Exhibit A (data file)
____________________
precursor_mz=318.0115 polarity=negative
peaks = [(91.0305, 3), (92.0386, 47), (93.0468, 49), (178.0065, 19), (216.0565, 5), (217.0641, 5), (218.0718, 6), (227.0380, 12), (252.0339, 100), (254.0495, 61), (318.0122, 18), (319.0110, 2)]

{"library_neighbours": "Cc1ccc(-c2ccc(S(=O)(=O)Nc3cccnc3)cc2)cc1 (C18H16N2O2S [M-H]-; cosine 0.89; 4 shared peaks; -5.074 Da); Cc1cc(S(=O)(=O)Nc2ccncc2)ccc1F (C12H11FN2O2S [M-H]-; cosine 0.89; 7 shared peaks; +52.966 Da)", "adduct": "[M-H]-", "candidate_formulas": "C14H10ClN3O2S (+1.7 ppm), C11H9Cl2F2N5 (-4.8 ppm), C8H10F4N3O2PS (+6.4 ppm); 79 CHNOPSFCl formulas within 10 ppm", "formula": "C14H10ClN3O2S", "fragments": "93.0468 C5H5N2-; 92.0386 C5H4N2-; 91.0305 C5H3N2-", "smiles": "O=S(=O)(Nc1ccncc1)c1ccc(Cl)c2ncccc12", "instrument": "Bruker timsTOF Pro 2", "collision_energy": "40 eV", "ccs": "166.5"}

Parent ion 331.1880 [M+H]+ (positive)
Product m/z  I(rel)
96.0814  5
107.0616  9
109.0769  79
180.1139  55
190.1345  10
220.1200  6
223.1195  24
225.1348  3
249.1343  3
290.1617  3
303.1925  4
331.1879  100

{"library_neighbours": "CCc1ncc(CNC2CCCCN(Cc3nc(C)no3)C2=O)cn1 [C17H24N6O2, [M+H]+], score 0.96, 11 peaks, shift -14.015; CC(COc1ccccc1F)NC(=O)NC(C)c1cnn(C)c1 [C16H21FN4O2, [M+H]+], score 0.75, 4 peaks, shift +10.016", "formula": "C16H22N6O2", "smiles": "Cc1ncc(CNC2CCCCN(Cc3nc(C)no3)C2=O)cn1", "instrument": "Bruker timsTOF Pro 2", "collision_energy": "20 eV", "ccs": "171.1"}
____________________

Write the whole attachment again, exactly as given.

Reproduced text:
precursor_mz=318.0115 polarity=negative
peaks = [(91.0305, 3), (92.0386, 47), (93.0468, 49), (178.0065, 19), (216.0565, 5), (217.0641, 5), (218.0718, 6), (227.0380, 12), (252.0339, 100), (254.0495, 61), (318.0122, 18), (319.0110, 2)]

{"library_neighbours": "Cc1ccc(-c2ccc(S(=O)(=O)Nc3cccnc3)cc2)cc1 (C18H16N2O2S [M-H]-; cosine 0.89; 4 shared peaks; -5.074 Da); Cc1cc(S(=O)(=O)Nc2ccncc2)ccc1F (C12H11FN2O2S [M-H]-; cosine 0.89; 7 shared peaks; +52.966 Da)", "adduct": "[M-H]-", "candidate_formulas": "C14H10ClN3O2S (+1.7 ppm), C11H9Cl2F2N5 (-4.8 ppm), C8H10F4N3O2PS (+6.4 ppm); 79 CHNOPSFCl formulas within 10 ppm", "formula": "C14H10ClN3O2S", "fragments": "93.0468 C5H5N2-; 92.0386 C5H4N2-; 91.0305 C5H3N2-", "smiles": "O=S(=O)(Nc1ccncc1)c1ccc(Cl)c2ncccc12", "instrument": "Bruker timsTOF Pro 2", "collision_energy": "40 eV", "ccs": "166.5"}

Parent ion 331.1880 [M+H]+ (positive)
Product m/z  I(rel)
96.0814  5
107.0616  9
109.0769  79
180.1139  55
190.1345  10
220.1200  6
223.1195  24
225.1348  3
249.1343  3
290.1617  3
303.1925  4
331.1879  100

{"library_neighbours": "CCc1ncc(CNC2CCCCN(Cc3nc(C)no3)C2=O)cn1 [C17H24N6O2, [M+H]+], score 0.96, 11 peaks, shift -14.015; CC(COc1ccccc1F)NC(=O)NC(C)c1cnn(C)c1 [C16H21FN4O2, [M+H]+], score 0.75, 4 peaks, shift +10.016", "formula": "C16H22N6O2", "smiles": "Cc1ncc(CNC2CCCCN(Cc3nc(C)no3)C2=O)cn1", "instrument": "Bruker timsTOF Pro 2", "collision_energy": "20 eV", "ccs": "171.1"}